Why bother investing in prevention?

Employers face a variety of costs related to their employees. If you’re already providing health benefits, giving your staff a safe work environment, and underwriting paid vacations and sick days, why do more? After all, people manage their lives outside of the workplace every day. So what’s an employers’ return on investing in prevention?

Every day, we take steps to prevent unwanted events from happening. We brush our teeth and take vitamins. We wear helmets when we ride our bikes, safety glasses on the job, or protective gear in contact sports. Even our lawnmowers and tools have safety devices to limit our chances of hurting ourselves. Of course, accidents still happen. People who brush their teeth can still get cavities. People who always wear their seat belts may still get hurt in a car crash. The best we can do is to reduce the odds these events will happen by improving the chances for a good outcome.

When talking about cancer, diabetes, heart disease, and other chronic diseases, the same concept applies. Prevention mainly refers to lowering the risk of getting a disease rather than completely removing the risk. There always will be elements outside of our control, and there are many behaviors or realities we can’t prevent.

If you’re an employer, the health and wellness of your employees is and should remain of concern to you on a number of levels. The stronger, more vibrant and happier your workforce, the better their productivity and morale. Healthy employees take fewer sick days, are more “present” at their jobs, and provide better service to your customers. So, what can you do to help keep them healthy and well?

Making a difference

Humans, by and large, are pleasure driven, well-intentioned, convenience-dependent creatures. We eat what tastes good, drive when we can walk, sleep when we’re able, and create amazing tools and devices to make our lives faster, cheaper, and easier.

It’s hard to know who benefits from prevention. We know some behaviors can lower the risk of cancer, but we don’t know how great the benefit is for any one person. For example, non-smokers are much less likely to develop lung cancer compared to smokers. However, we do not know who prevents lung cancer by not smoking and who would have remained cancer-free even if they had smoked. Further, most smokers will never be diagnosed with lung cancer and some non-smokers will. So, taking steps to prevent cancer lowers risk, but it does not ensure a person never develops the disease.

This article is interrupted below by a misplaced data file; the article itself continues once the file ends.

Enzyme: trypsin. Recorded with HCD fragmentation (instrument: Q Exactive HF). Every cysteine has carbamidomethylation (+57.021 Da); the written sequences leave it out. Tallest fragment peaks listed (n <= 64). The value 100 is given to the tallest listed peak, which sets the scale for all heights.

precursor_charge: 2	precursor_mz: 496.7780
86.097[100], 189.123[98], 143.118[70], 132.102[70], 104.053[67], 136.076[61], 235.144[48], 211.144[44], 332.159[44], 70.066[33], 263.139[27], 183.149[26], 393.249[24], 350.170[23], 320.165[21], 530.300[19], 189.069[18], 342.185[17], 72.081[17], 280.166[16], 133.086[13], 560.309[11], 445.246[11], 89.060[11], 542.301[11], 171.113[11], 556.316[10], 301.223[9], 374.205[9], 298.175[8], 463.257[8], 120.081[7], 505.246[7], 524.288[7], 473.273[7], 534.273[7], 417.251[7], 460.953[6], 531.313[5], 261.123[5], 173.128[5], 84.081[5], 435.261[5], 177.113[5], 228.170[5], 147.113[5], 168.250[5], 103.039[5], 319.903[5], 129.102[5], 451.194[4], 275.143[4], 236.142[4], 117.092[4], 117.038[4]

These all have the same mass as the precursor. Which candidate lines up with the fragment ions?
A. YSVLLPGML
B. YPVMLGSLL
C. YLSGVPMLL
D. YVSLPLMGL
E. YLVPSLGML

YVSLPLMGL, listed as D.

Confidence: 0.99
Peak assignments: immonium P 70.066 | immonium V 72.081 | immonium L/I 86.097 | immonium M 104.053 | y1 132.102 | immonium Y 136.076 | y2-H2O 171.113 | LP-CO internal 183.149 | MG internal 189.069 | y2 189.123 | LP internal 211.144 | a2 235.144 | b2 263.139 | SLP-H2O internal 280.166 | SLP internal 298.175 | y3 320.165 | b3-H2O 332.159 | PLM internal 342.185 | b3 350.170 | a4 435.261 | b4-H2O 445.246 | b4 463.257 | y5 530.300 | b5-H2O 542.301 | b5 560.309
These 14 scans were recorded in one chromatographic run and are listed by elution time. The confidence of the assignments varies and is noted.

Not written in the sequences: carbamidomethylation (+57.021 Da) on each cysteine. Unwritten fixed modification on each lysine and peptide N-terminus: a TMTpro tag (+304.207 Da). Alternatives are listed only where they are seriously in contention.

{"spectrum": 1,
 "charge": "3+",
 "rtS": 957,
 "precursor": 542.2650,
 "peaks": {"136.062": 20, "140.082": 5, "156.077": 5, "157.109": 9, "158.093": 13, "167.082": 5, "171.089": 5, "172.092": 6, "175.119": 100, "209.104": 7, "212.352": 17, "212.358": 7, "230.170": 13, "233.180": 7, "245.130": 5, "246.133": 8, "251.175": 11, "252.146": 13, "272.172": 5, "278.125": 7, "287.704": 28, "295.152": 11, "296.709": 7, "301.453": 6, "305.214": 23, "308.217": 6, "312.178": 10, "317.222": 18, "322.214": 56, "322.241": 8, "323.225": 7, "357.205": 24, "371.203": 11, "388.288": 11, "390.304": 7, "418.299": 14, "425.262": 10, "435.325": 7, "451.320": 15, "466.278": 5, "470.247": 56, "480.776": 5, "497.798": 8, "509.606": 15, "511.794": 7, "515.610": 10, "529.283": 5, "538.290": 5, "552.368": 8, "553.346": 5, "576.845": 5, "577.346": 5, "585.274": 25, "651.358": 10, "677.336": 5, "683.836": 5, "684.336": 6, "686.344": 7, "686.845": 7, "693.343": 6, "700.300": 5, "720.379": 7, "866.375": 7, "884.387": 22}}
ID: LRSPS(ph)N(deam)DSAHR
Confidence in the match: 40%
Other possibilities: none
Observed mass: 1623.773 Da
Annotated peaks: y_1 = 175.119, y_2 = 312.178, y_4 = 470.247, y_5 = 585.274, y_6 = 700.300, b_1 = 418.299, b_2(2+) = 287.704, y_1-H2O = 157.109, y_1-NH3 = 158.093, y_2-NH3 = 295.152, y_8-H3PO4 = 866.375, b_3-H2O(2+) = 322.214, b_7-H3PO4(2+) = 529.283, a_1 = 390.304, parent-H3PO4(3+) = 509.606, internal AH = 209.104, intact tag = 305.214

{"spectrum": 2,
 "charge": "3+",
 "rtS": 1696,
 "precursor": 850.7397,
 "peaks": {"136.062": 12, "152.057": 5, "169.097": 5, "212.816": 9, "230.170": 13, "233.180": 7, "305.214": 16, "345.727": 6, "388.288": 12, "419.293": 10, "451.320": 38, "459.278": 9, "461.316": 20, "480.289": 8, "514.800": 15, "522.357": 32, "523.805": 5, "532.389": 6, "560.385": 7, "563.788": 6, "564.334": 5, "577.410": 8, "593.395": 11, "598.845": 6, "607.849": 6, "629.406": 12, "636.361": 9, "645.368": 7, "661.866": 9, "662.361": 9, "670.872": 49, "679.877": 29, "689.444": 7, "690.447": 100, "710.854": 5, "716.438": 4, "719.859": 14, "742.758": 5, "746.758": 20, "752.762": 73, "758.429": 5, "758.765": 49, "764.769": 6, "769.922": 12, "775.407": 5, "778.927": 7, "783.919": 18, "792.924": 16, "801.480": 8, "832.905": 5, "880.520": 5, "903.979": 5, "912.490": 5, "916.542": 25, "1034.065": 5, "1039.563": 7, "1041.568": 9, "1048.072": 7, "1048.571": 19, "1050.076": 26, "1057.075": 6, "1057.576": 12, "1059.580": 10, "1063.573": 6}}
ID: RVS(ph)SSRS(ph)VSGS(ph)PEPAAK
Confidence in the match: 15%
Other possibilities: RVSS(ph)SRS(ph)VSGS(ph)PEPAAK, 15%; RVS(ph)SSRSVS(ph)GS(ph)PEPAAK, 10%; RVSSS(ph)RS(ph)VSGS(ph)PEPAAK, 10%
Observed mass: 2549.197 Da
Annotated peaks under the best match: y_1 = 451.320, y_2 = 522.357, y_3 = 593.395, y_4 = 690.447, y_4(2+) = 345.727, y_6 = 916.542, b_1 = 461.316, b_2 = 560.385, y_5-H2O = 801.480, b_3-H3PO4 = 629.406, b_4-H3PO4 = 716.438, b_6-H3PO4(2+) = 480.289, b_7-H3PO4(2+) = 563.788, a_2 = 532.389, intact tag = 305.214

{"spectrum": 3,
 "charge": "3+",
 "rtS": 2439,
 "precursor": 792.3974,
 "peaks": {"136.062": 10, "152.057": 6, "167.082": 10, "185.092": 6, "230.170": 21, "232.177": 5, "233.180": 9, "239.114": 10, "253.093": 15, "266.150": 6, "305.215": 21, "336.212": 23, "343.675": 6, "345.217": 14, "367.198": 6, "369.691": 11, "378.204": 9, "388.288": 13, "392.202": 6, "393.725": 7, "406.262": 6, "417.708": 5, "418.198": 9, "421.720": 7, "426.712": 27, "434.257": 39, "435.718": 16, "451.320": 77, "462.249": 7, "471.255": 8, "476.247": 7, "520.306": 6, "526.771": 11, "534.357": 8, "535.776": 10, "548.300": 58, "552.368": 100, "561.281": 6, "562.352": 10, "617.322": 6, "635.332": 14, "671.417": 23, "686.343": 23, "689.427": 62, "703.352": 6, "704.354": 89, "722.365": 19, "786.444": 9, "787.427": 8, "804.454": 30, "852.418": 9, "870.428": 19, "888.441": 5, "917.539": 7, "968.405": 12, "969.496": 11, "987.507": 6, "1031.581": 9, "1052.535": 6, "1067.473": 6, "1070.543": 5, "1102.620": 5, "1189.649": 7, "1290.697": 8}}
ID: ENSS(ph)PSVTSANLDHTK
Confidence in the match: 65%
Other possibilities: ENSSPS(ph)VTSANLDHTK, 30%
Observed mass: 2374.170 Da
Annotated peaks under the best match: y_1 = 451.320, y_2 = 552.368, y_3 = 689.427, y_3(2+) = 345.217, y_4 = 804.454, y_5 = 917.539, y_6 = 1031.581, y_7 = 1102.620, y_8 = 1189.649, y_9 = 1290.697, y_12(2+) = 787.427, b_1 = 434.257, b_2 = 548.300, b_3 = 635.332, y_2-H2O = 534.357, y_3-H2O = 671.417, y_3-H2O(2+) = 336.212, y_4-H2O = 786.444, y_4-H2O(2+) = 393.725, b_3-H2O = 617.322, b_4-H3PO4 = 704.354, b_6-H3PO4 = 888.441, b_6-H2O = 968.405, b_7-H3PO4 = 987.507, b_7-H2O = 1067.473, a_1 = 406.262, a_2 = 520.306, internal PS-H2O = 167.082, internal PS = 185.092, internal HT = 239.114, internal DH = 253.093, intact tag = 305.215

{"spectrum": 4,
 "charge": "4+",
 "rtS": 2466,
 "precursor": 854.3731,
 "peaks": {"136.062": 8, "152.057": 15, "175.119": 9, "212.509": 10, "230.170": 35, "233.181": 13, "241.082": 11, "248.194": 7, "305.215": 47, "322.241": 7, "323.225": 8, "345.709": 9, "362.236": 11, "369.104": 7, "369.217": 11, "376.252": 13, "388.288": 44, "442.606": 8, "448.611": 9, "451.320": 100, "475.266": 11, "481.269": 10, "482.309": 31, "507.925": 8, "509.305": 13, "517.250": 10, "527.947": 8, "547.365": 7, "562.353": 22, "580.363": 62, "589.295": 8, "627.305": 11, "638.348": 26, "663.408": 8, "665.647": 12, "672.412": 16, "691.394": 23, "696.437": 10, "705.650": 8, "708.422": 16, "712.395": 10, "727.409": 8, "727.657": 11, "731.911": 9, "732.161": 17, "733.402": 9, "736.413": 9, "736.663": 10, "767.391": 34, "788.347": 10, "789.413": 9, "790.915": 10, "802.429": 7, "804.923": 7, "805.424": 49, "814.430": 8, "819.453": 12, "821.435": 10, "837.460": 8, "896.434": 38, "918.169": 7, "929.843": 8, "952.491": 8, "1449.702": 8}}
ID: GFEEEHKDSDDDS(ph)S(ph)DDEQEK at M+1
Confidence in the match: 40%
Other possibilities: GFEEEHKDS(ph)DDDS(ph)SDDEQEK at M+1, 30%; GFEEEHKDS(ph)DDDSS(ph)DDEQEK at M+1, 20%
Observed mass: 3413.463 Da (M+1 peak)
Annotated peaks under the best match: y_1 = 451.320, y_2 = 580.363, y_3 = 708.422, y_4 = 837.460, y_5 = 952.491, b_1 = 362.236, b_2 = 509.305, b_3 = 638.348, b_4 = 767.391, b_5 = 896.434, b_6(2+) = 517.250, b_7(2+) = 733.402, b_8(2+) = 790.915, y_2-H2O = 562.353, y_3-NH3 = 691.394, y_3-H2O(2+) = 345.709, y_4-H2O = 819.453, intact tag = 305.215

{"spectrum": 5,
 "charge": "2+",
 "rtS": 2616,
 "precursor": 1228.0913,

Cancer, like many other chronic diseases, tends to be caused by a combination of factors. Some factors we may be able to control (like exercise and diet), some are out of our control (like age and genetics), and some are still unknown. Since many factors drive risk and we can change only a few of these, we cannot avoid some amount of risk.

But employers are leaders, and as such, we can lead our employees to better health by creating an environment and culture at work or outside of the office that educates, informs, accommodates, and rewards for healthier behaviors. We can provide easy online or onsite access to health assessments and screenings, underwrite gym memberships, support walking during breaks, sponsor bowling or softball teams, contribute toward charitable events like walkathons and 5K races, and much more. We can recognize and provide incentives, like time off, gift certificates and peer celebrations for our employees who set and achieve personal goals such as weight loss, smoking cessation and cholesterol reduction. And we can encourage our workers to get regular physical exams, mammograms, colonoscopies, and other preventative tests that help reduce long-term health risks.

Prevention is not an illusion. The disease process is very complex, so it’s hard to pin down how a certain set of risk factors will affect a person. But the good news is that many behaviors that comprise a healthier lifestyle are under our control. Making healthy choices offers rewards far beyond disease prevention, and leaders can set the bar higher for their employees and help them achieve those benefits.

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To enjoy the benefits of a wellness program at your company, join CBIA Healthy Connections at your company’s next renewal. It’s free as part of your participation in CBIA Health Connections!